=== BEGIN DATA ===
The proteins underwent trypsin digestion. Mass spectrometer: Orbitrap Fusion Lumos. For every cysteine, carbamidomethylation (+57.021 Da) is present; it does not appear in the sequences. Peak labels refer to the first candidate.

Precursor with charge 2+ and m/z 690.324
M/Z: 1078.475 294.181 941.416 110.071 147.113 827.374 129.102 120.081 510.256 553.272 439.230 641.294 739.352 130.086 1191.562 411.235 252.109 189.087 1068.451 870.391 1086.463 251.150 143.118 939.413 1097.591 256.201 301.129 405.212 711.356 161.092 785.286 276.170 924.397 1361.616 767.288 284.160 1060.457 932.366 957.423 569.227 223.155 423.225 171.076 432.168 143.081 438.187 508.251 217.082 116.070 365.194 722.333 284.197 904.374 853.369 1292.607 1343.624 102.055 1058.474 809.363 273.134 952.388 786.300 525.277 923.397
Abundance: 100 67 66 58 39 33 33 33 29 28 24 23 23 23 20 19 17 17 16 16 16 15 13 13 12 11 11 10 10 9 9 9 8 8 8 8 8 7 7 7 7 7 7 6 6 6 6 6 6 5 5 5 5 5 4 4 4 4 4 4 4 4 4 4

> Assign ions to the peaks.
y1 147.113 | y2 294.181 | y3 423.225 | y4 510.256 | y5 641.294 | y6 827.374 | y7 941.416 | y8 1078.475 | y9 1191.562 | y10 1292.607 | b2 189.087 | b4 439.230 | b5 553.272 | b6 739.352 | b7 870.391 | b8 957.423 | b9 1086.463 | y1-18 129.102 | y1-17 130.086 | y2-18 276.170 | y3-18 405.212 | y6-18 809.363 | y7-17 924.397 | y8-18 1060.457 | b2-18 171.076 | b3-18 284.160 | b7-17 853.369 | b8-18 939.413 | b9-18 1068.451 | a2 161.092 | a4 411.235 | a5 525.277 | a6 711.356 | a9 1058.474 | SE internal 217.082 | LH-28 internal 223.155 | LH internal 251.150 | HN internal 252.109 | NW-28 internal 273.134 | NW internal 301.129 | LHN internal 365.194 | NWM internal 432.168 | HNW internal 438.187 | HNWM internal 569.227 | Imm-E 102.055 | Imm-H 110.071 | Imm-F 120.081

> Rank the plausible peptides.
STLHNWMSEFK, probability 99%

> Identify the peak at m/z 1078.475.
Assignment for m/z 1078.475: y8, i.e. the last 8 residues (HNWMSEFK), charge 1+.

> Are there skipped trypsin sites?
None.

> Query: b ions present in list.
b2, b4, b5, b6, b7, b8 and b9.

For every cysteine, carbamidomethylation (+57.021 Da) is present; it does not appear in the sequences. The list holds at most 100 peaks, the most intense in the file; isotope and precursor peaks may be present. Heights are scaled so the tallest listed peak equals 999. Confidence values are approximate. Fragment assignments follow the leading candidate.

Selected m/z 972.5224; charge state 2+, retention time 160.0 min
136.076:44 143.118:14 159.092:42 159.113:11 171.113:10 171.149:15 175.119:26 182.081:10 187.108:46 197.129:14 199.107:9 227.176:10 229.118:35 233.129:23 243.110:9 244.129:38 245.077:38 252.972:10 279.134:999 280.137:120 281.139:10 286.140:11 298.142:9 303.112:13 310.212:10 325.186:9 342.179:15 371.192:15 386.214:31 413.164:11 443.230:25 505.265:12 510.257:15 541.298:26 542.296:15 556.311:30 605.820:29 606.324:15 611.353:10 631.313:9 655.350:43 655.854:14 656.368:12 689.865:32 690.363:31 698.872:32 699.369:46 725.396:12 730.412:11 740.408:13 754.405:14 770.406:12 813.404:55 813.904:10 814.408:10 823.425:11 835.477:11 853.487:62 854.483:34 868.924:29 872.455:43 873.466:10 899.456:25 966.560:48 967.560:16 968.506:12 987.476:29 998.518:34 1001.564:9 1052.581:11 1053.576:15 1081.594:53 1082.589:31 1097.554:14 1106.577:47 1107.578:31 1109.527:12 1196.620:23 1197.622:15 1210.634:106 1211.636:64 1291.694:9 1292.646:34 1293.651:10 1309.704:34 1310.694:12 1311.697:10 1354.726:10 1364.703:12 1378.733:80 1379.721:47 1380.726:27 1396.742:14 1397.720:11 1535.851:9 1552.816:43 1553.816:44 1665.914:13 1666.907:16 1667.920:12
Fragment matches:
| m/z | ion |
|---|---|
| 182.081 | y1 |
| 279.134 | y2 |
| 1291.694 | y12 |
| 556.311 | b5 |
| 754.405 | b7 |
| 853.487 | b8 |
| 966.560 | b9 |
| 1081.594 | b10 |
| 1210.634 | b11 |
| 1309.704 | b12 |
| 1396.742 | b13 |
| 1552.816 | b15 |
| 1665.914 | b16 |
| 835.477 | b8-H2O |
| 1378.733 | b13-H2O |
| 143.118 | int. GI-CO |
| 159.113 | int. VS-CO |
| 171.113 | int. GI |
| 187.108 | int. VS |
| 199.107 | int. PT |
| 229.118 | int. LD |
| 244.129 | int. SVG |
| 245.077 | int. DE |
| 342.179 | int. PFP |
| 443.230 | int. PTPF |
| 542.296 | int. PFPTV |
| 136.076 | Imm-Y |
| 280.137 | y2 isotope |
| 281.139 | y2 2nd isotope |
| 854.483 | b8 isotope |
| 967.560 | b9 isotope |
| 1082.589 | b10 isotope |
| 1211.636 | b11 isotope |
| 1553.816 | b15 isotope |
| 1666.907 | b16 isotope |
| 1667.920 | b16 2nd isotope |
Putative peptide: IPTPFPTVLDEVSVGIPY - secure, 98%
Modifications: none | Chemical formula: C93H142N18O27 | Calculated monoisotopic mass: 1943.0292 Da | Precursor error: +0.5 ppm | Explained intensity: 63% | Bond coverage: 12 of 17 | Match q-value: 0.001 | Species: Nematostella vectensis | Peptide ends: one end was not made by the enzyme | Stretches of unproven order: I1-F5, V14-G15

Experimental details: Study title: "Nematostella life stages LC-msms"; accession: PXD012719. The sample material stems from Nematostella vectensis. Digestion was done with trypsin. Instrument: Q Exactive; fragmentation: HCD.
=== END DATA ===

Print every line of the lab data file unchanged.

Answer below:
The proteins underwent trypsin digestion. Mass spectrometer: Orbitrap Fusion Lumos. For every cysteine, carbamidomethylation (+57.021 Da) is present; it does not appear in the sequences. Peak labels refer to the first candidate.

Precursor with charge 2+ and m/z 690.324
M/Z: 1078.475 294.181 941.416 110.071 147.113 827.374 129.102 120.081 510.256 553.272 439.230 641.294 739.352 130.086 1191.562 411.235 252.109 189.087 1068.451 870.391 1086.463 251.150 143.118 939.413 1097.591 256.201 301.129 405.212 711.356 161.092 785.286 276.170 924.397 1361.616 767.288 284.160 1060.457 932.366 957.423 569.227 223.155 423.225 171.076 432.168 143.081 438.187 508.251 217.082 116.070 365.194 722.333 284.197 904.374 853.369 1292.607 1343.624 102.055 1058.474 809.363 273.134 952.388 786.300 525.277 923.397
Abundance: 100 67 66 58 39 33 33 33 29 28 24 23 23 23 20 19 17 17 16 16 16 15 13 13 12 11 11 10 10 9 9 9 8 8 8 8 8 7 7 7 7 7 7 6 6 6 6 6 6 5 5 5 5 5 4 4 4 4 4 4 4 4 4 4

> Assign ions to the peaks.
y1 147.113 | y2 294.181 | y3 423.225 | y4 510.256 | y5 641.294 | y6 827.374 | y7 941.416 | y8 1078.475 | y9 1191.562 | y10 1292.607 | b2 189.087 | b4 439.230 | b5 553.272 | b6 739.352 | b7 870.391 | b8 957.423 | b9 1086.463 | y1-18 129.102 | y1-17 130.086 | y2-18 276.170 | y3-18 405.212 | y6-18 809.363 | y7-17 924.397 | y8-18 1060.457 | b2-18 171.076 | b3-18 284.160 | b7-17 853.369 | b8-18 939.413 | b9-18 1068.451 | a2 161.092 | a4 411.235 | a5 525.277 | a6 711.356 | a9 1058.474 | SE internal 217.082 | LH-28 internal 223.155 | LH internal 251.150 | HN internal 252.109 | NW-28 internal 273.134 | NW internal 301.129 | LHN internal 365.194 | NWM internal 432.168 | HNW internal 438.187 | HNWM internal 569.227 | Imm-E 102.055 | Imm-H 110.071 | Imm-F 120.081

> Rank the plausible peptides.
STLHNWMSEFK, probability 99%

> Identify the peak at m/z 1078.475.
Assignment for m/z 1078.475: y8, i.e. the last 8 residues (HNWMSEFK), charge 1+.

> Are there skipped trypsin sites?
None.

> Query: b ions present in list.
b2, b4, b5, b6, b7, b8 and b9.

For every cysteine, carbamidomethylation (+57.021 Da) is present; it does not appear in the sequences. The list holds at most 100 peaks, the most intense in the file; isotope and precursor peaks may be present. Heights are scaled so the tallest listed peak equals 999. Confidence values are approximate. Fragment assignments follow the leading candidate.

Selected m/z 972.5224; charge state 2+, retention time 160.0 min
136.076:44 143.118:14 159.092:42 159.113:11 171.113:10 171.149:15 175.119:26 182.081:10 187.108:46 197.129:14 199.107:9 227.176:10 229.118:35 233.129:23 243.110:9 244.129:38 245.077:38 252.972:10 279.134:999 280.137:120 281.139:10 286.140:11 298.142:9 303.112:13 310.212:10 325.186:9 342.179:15 371.192:15 386.214:31 413.164:11 443.230:25 505.265:12 510.257:15 541.298:26 542.296:15 556.311:30 605.820:29 606.324:15 611.353:10 631.313:9 655.350:43 655.854:14 656.368:12 689.865:32 690.363:31 698.872:32 699.369:46 725.396:12 730.412:11 740.408:13 754.405:14 770.406:12 813.404:55 813.904:10 814.408:10 823.425:11 835.477:11 853.487:62 854.483:34 868.924:29 872.455:43 873.466:10 899.456:25 966.560:48 967.560:16 968.506:12 987.476:29 998.518:34 1001.564:9 1052.581:11 1053.576:15 1081.594:53 1082.589:31 1097.554:14 1106.577:47 1107.578:31 1109.527:12 1196.620:23 1197.622:15 1210.634:106 1211.636:64 1291.694:9 1292.646:34 1293.651:10 1309.704:34 1310.694:12 1311.697:10 1354.726:10 1364.703:12 1378.733:80 1379.721:47 1380.726:27 1396.742:14 1397.720:11 1535.851:9 1552.816:43 1553.816:44 1665.914:13 1666.907:16 1667.920:12
Fragment matches:
| m/z | ion |
|---|---|
| 182.081 | y1 |
| 279.134 | y2 |
| 1291.694 | y12 |
| 556.311 | b5 |
| 754.405 | b7 |
| 853.487 | b8 |
| 966.560 | b9 |
| 1081.594 | b10 |
| 1210.634 | b11 |
| 1309.704 | b12 |
| 1396.742 | b13 |
| 1552.816 | b15 |
| 1665.914 | b16 |
| 835.477 | b8-H2O |
| 1378.733 | b13-H2O |
| 143.118 | int. GI-CO |
| 159.113 | int. VS-CO |
| 171.113 | int. GI |
| 187.108 | int. VS |
| 199.107 | int. PT |
| 229.118 | int. LD |
| 244.129 | int. SVG |
| 245.077 | int. DE |
| 342.179 | int. PFP |
| 443.230 | int. PTPF |
| 542.296 | int. PFPTV |
| 136.076 | Imm-Y |
| 280.137 | y2 isotope |
| 281.139 | y2 2nd isotope |
| 854.483 | b8 isotope |
| 967.560 | b9 isotope |
| 1082.589 | b10 isotope |
| 1211.636 | b11 isotope |
| 1553.816 | b15 isotope |
| 1666.907 | b16 isotope |
| 1667.920 | b16 2nd isotope |
Putative peptide: IPTPFPTVLDEVSVGIPY - secure, 98%
Modifications: none | Chemical formula: C93H142N18O27 | Calculated monoisotopic mass: 1943.0292 Da | Precursor error: +0.5 ppm | Explained intensity: 63% | Bond coverage: 12 of 17 | Match q-value: 0.001 | Species: Nematostella vectensis | Peptide ends: one end was not made by the enzyme | Stretches of unproven order: I1-F5, V14-G15

Experimental details: Study title: "Nematostella life stages LC-msms"; accession: PXD012719. The sample material stems from Nematostella vectensis. Digestion was done with trypsin. Instrument: Q Exactive; fragmentation: HCD.